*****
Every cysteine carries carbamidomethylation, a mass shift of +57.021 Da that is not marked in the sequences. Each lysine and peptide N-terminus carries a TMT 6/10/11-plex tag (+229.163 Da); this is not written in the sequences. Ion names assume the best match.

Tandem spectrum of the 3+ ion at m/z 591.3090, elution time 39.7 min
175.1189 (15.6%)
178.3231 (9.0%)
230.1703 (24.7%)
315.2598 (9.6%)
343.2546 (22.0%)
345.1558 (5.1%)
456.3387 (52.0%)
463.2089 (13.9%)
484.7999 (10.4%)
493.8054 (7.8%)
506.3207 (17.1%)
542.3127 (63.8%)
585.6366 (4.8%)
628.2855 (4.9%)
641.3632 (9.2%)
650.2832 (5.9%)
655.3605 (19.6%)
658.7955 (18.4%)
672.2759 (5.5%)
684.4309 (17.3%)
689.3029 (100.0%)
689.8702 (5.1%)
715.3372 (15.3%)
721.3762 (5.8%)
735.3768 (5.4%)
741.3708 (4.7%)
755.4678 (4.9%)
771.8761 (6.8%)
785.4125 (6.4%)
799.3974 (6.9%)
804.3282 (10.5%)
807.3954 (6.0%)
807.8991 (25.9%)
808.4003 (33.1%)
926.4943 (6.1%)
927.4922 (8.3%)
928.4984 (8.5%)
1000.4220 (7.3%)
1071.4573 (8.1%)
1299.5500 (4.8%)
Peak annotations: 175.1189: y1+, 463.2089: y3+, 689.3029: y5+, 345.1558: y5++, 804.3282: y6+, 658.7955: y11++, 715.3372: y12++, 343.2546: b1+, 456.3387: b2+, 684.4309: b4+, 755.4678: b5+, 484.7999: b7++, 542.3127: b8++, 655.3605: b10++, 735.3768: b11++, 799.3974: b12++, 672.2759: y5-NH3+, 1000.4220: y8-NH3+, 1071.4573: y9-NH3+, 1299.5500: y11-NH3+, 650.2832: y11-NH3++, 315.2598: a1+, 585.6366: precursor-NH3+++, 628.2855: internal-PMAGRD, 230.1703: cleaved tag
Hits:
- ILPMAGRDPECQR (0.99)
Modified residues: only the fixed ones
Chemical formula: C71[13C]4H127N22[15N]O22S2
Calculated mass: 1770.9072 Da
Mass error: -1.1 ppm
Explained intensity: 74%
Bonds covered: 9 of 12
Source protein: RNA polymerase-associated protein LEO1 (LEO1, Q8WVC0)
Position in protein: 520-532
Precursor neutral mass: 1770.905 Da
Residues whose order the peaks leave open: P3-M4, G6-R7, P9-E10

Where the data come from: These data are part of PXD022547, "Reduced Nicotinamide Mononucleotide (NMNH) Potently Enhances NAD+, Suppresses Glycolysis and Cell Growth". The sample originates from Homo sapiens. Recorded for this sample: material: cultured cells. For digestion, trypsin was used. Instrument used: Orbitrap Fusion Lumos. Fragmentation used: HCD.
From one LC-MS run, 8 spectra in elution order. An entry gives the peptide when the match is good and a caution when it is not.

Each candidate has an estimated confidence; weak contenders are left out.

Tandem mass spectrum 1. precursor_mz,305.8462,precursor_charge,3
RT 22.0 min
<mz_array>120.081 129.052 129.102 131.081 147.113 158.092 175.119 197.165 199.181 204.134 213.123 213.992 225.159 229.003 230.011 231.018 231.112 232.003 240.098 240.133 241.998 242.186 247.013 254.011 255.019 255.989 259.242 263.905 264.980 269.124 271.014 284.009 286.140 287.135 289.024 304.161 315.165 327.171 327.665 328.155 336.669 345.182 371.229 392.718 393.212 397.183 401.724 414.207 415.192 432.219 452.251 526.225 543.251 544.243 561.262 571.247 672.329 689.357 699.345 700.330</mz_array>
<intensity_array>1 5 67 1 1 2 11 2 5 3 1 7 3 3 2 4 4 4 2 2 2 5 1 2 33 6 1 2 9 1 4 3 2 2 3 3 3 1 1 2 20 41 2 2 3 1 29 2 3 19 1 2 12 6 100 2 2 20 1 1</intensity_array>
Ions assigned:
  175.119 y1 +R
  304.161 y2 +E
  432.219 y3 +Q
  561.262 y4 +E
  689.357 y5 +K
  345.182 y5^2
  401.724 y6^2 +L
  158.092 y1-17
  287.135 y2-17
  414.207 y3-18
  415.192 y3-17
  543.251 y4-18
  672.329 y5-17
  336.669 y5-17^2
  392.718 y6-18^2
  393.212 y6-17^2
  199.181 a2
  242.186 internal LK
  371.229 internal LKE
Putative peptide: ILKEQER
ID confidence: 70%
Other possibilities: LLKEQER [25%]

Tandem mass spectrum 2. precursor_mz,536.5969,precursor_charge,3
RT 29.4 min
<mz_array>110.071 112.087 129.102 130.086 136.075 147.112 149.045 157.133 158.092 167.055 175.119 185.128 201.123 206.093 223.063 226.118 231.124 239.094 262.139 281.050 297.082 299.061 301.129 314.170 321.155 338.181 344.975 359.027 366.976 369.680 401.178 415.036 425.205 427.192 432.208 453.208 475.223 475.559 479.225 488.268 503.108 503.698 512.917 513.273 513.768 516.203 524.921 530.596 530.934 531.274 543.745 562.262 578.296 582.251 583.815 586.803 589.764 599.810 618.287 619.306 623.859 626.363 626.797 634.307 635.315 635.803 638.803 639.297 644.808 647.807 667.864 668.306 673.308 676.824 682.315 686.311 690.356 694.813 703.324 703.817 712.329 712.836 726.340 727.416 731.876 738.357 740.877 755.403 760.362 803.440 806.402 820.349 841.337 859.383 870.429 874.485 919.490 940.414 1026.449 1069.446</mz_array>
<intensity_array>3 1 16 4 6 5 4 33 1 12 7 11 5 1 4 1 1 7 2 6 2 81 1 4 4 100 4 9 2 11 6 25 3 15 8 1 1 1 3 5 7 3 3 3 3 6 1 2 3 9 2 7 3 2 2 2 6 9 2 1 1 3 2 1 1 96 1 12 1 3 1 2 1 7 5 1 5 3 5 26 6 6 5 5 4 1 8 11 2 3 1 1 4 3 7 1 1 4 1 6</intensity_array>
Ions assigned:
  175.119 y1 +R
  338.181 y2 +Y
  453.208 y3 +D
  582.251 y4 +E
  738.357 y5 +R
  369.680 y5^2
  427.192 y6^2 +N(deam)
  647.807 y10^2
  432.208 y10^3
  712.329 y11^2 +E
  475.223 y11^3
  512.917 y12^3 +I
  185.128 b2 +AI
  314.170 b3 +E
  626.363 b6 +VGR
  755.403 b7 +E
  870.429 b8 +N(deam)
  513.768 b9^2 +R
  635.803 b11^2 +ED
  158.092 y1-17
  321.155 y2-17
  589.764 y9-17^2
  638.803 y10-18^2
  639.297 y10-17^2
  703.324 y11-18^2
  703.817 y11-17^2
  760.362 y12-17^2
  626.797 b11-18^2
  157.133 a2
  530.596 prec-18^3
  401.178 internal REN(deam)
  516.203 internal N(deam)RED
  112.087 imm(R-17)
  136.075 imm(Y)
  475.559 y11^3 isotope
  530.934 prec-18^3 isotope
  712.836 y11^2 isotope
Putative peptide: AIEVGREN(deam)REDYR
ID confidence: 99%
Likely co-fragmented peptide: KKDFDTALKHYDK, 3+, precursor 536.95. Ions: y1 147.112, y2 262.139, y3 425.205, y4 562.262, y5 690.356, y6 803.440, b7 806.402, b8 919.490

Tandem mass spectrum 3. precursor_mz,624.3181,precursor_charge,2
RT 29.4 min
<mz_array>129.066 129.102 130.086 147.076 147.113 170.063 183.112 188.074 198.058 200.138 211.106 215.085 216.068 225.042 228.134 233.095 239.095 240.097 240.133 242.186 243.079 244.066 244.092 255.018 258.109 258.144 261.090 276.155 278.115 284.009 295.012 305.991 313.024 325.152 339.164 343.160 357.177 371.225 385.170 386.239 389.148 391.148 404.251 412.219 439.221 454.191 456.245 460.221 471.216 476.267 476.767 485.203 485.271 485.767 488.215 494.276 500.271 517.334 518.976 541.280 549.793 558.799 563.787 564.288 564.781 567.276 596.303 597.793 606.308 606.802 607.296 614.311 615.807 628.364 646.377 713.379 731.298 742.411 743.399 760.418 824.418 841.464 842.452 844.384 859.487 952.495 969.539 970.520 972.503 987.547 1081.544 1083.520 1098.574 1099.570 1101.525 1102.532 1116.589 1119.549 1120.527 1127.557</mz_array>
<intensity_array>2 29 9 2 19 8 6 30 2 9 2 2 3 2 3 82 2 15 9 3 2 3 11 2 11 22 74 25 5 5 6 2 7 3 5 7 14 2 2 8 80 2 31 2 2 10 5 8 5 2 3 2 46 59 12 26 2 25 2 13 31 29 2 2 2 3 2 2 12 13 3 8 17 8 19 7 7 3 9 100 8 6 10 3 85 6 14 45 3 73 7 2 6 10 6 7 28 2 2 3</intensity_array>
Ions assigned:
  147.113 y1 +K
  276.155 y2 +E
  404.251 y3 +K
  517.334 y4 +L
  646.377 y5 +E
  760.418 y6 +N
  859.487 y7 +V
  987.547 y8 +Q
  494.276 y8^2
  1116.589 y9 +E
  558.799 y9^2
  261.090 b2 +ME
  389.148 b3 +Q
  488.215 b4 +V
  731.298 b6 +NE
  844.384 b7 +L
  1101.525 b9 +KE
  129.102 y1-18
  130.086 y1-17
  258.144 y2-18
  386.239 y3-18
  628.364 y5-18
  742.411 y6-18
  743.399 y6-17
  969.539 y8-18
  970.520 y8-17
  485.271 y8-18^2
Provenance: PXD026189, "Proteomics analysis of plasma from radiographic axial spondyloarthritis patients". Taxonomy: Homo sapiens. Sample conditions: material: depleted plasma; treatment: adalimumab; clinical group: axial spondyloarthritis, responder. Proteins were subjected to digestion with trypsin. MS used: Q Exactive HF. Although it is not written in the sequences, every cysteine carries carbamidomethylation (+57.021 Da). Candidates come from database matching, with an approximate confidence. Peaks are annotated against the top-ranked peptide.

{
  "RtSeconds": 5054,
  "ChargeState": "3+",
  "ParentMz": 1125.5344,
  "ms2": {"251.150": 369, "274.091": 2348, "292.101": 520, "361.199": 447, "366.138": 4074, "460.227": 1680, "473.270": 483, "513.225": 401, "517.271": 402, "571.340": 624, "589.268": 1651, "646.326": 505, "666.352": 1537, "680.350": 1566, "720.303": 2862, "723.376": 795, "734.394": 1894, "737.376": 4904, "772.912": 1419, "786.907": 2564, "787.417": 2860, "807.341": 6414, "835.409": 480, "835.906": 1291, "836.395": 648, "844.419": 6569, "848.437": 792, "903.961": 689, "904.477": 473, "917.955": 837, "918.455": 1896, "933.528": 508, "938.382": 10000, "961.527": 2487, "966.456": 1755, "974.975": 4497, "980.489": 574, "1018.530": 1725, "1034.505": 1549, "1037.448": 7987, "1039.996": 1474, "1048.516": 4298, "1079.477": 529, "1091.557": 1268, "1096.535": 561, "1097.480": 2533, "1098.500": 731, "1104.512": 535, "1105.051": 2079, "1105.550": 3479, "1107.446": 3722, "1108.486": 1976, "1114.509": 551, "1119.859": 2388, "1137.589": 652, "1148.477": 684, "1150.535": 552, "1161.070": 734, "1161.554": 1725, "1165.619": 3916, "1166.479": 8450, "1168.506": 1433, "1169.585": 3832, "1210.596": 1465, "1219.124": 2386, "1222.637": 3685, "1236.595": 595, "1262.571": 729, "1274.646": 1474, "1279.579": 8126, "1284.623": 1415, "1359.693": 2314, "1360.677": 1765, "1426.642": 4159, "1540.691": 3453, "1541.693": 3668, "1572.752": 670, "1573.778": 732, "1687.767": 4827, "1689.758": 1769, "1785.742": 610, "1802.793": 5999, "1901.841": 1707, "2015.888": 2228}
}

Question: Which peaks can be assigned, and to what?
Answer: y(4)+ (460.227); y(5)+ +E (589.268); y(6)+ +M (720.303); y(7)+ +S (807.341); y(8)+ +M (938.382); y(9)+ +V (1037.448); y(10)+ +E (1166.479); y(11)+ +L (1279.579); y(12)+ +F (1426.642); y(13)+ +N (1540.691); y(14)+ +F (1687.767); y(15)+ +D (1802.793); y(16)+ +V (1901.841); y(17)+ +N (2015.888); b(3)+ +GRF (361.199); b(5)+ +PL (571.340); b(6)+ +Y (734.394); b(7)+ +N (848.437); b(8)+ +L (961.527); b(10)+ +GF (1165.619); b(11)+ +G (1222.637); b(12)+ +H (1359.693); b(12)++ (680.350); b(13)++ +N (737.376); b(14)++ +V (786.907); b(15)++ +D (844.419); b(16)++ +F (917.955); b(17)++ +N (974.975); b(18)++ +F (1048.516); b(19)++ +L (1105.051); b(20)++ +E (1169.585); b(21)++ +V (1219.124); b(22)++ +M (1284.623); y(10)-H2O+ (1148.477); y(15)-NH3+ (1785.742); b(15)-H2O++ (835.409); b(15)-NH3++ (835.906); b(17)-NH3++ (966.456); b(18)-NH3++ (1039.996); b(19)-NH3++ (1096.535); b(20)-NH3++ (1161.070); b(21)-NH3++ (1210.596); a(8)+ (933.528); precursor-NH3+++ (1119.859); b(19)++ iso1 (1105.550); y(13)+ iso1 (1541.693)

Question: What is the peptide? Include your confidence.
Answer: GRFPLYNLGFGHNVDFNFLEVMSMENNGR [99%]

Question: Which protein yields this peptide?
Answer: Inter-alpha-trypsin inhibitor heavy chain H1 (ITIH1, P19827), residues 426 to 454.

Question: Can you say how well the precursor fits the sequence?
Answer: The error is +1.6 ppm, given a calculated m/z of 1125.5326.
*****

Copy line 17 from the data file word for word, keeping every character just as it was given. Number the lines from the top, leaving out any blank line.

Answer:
641.3632 (9.2%)